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Recent Stock Market Turmoil

How our risk management reacts.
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Recent Stock Market Turmoil:
How Our Risk Management Reacts

Global stock markets have experienced two turbulent weeks. In today’s article, we explain how our dynamic risk management reacts in light of recent price fluctuations.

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The stock market has had a promising start into the new year. In just the first few weeks, the FTSE and the American S&P 500 index have set new records. But two weeks ago, the indices began to correct and volatility returned to the stock markets. Even though prices recovered to a certain extent in the past week, we wanted to use this occasion to give our clients and subscribers more insight into how our risk management works.

Corrections like these are not uncommon in the stock markets. For example, the S&P 500 index has lost ten percent or more nine times since 1998. In seven cases, the correction stopped before it became a significant downturn.

Historical Stock Market Corrections
S&P 500* (in points) and corrections of more than ten percent since 1998

* Logarithmic scale. Note: Neither past performance nor forecasts are reliable indicators for future performance. Source: Yardeni Research, Bloomberg.

Our algorithm strives for controlled risk management, but does not pursue a hedging or stop-loss strategy. It is not designed to react to every setback in the portfolios by restructuring them. That wouldn't make sense either. If we were to reduce our equity exposure abruptly in response to every short-term market move, it would be quite likely that our clients would miss out on the subsequent market recovery. This means that investors have to bear a certain degree of risk if they want to benefit from the long-term performance of capital markets.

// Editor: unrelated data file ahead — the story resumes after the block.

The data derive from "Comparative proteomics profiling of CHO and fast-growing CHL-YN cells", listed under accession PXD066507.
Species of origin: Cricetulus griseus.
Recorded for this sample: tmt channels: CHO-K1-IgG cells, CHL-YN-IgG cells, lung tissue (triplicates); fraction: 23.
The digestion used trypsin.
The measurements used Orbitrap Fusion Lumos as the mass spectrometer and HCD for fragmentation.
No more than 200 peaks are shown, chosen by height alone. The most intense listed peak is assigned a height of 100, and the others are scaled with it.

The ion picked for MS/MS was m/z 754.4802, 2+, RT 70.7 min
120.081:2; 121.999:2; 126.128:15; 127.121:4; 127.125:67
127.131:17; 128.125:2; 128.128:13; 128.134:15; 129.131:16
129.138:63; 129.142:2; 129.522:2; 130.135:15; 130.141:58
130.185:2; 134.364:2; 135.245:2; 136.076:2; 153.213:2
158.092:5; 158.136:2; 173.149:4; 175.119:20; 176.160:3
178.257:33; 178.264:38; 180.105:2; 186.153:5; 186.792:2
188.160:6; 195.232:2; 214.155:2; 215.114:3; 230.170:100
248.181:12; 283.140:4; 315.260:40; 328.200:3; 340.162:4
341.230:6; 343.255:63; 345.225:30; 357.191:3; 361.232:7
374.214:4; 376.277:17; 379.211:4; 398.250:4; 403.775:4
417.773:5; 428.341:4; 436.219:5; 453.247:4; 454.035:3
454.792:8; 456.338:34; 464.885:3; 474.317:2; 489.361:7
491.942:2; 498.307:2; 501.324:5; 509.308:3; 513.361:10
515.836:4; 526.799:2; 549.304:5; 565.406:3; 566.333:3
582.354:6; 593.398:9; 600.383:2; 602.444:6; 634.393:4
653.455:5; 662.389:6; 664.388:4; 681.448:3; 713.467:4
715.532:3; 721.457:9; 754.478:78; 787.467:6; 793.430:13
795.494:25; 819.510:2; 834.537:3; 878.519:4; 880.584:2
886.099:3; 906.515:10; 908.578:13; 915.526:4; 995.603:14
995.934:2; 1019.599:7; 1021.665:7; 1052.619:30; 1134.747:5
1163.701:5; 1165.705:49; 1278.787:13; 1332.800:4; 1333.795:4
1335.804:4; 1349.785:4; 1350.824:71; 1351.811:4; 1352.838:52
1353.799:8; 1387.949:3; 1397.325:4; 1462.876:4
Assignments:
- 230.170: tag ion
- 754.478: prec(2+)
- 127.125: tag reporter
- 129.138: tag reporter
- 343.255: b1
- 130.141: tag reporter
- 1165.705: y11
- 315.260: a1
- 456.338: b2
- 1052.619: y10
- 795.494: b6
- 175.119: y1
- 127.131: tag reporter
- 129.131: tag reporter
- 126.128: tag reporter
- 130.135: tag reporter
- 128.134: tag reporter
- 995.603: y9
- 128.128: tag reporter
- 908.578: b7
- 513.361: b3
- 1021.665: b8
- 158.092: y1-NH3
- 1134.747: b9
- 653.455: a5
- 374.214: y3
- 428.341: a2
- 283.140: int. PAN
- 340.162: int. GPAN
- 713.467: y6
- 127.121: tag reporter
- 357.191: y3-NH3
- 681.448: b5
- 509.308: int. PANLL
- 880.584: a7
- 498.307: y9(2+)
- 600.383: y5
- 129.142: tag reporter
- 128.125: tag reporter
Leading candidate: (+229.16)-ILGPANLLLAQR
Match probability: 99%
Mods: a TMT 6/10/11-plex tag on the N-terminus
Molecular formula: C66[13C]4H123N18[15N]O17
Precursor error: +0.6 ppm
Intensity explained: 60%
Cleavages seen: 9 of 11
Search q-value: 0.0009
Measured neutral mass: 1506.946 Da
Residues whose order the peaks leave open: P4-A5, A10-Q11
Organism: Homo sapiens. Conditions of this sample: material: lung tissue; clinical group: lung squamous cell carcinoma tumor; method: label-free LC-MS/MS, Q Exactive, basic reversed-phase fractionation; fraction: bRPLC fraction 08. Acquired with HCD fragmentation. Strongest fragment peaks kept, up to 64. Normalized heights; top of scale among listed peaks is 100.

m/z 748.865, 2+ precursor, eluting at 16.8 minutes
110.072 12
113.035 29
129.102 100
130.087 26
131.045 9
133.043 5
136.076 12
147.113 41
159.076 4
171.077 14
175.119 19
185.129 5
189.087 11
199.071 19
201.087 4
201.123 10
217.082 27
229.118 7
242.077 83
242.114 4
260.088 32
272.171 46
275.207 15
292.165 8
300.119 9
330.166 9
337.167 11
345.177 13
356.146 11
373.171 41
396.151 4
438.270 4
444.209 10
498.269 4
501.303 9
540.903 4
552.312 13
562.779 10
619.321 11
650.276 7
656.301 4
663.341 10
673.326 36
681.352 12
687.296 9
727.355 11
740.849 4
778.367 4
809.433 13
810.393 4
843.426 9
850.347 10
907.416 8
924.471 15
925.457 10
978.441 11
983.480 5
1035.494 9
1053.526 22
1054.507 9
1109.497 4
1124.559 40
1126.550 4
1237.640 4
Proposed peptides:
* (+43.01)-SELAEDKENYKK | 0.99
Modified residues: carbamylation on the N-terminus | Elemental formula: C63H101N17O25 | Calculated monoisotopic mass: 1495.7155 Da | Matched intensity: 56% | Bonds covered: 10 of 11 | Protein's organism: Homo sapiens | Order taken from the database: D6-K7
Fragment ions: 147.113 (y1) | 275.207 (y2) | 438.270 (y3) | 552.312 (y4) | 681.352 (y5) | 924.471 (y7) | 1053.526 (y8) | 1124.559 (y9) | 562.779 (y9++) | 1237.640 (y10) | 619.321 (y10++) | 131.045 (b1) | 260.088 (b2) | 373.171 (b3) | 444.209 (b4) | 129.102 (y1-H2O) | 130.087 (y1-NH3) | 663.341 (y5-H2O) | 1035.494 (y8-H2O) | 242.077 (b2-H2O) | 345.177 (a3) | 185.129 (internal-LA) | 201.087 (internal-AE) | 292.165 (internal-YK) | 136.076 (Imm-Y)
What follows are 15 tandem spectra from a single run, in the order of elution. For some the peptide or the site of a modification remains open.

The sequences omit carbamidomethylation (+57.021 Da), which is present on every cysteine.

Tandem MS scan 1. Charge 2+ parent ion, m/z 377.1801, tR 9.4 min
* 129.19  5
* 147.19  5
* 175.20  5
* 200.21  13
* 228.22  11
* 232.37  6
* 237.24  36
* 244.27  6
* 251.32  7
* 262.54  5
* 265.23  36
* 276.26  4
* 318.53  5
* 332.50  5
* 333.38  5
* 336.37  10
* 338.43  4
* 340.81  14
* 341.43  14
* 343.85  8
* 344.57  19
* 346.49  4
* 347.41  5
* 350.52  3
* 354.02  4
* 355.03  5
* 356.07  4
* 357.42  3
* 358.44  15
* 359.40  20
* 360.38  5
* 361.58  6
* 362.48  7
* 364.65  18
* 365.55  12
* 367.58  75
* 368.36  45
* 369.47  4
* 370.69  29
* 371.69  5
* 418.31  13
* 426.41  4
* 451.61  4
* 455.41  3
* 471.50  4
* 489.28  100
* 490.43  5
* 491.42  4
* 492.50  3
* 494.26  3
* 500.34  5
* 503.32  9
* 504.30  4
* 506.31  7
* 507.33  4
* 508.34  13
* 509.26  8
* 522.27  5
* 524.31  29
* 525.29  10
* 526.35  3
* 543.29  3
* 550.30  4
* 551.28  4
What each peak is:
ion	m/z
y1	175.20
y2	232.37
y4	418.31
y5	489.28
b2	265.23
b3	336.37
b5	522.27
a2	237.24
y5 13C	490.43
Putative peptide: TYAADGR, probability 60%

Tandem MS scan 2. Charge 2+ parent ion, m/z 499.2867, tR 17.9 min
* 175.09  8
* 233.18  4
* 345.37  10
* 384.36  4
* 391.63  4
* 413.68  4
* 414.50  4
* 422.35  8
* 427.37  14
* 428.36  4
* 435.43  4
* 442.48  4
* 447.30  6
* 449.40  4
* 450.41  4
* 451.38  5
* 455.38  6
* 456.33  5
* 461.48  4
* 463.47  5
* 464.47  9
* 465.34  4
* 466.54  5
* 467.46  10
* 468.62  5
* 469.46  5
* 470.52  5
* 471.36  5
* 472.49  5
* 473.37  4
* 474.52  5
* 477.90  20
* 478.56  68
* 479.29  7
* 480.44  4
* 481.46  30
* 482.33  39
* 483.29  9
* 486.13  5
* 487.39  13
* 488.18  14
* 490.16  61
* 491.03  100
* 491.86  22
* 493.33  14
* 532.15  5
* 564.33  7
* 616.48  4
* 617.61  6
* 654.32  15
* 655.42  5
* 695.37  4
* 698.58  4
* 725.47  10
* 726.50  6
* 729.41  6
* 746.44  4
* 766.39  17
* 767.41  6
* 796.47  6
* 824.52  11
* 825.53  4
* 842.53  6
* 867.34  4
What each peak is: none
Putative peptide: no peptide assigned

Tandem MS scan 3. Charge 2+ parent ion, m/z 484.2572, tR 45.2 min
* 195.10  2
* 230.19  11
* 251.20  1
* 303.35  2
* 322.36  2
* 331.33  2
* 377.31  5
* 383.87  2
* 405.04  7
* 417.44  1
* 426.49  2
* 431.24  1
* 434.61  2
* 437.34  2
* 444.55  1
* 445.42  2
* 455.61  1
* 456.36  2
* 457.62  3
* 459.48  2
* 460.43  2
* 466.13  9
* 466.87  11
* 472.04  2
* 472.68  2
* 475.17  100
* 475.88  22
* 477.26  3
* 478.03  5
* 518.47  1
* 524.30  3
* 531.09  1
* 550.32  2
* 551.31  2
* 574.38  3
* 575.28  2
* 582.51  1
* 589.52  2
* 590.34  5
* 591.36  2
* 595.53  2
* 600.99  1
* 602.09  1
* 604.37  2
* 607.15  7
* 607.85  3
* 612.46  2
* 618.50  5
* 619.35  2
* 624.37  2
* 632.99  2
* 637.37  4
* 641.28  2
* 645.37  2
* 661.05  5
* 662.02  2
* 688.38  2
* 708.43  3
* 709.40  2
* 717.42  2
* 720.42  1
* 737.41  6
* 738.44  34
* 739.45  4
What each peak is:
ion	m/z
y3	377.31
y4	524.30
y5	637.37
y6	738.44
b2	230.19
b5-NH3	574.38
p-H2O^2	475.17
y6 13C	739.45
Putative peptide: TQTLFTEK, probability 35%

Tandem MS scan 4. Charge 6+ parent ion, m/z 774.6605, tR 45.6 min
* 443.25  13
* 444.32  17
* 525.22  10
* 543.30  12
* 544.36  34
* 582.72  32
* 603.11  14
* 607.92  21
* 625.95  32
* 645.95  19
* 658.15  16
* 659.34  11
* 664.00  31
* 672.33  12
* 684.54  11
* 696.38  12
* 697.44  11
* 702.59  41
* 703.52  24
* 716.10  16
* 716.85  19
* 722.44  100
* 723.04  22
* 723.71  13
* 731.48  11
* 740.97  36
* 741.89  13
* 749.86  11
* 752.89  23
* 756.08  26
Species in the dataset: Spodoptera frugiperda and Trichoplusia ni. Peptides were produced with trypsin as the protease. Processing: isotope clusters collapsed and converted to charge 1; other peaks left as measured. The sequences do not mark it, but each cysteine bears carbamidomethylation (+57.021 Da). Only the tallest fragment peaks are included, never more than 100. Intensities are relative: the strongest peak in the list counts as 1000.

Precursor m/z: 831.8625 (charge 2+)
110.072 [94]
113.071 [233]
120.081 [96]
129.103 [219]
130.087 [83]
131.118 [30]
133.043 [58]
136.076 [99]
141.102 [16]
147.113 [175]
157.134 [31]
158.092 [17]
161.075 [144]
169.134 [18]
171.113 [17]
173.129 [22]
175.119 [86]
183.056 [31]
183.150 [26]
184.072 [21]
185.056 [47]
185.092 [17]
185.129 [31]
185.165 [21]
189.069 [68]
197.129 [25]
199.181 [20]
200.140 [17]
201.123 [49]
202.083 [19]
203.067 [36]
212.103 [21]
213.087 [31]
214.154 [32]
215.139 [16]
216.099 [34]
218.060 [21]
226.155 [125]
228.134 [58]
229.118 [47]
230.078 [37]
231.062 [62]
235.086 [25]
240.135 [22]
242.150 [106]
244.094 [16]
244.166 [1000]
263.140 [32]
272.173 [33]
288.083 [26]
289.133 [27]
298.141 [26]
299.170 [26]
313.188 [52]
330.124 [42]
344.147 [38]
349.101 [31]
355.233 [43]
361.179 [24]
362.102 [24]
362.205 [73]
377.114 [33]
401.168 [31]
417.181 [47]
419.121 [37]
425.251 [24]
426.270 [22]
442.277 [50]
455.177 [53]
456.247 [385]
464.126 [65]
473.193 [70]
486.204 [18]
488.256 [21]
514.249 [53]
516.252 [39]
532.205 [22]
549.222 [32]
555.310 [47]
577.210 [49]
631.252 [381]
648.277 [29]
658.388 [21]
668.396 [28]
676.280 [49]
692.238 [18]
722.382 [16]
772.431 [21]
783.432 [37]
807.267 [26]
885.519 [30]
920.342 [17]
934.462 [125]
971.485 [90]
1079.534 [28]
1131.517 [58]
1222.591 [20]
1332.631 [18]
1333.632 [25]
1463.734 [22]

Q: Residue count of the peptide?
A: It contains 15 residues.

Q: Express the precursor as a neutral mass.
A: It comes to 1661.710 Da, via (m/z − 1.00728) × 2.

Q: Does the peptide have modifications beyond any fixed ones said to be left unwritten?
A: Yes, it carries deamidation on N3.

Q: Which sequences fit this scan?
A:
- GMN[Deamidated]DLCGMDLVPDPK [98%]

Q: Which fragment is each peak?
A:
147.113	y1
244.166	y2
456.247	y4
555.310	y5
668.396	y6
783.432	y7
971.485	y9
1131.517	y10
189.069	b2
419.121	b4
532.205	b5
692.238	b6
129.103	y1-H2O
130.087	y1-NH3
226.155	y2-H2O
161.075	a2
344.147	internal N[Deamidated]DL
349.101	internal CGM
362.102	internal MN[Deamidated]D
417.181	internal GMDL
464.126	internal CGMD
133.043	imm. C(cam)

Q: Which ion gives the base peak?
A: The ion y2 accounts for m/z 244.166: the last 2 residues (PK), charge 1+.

Rather than engaging in short-term actionism, our algorithm estimates the probability that stock market turbulence will persist for longer - with the aim of deriving sound long-term investment decisions. Recent developments do not (yet) indicate that risks will indeed remain at a high level in the long term. At its peak in the week of 5 to 9 February, the VIX, which measures the volatility of the S&P 500, rose to 37.3 points. But last week, the volatility index fell below the 20-point mark again. This corresponds approximately to its historical mean. It is therefore not surprising that our algorithm does not regard the current turbulence as a long-term regime change (yet) but rather as a short-term correction. As a consequence, it has not made any major risk-reducing allocation changes in our portfolios.

Systematic risk management does not always correspond to the gut feeling of human investors. But, as numerous studies show, gut instincts do not lead to long-term success when investing in capital markets anyway. Our rules-based approach eliminates the negative influence of emotions and offers better prospects for attractive risk-adjusted returns in the long run. Read our latest blog article for more details and data.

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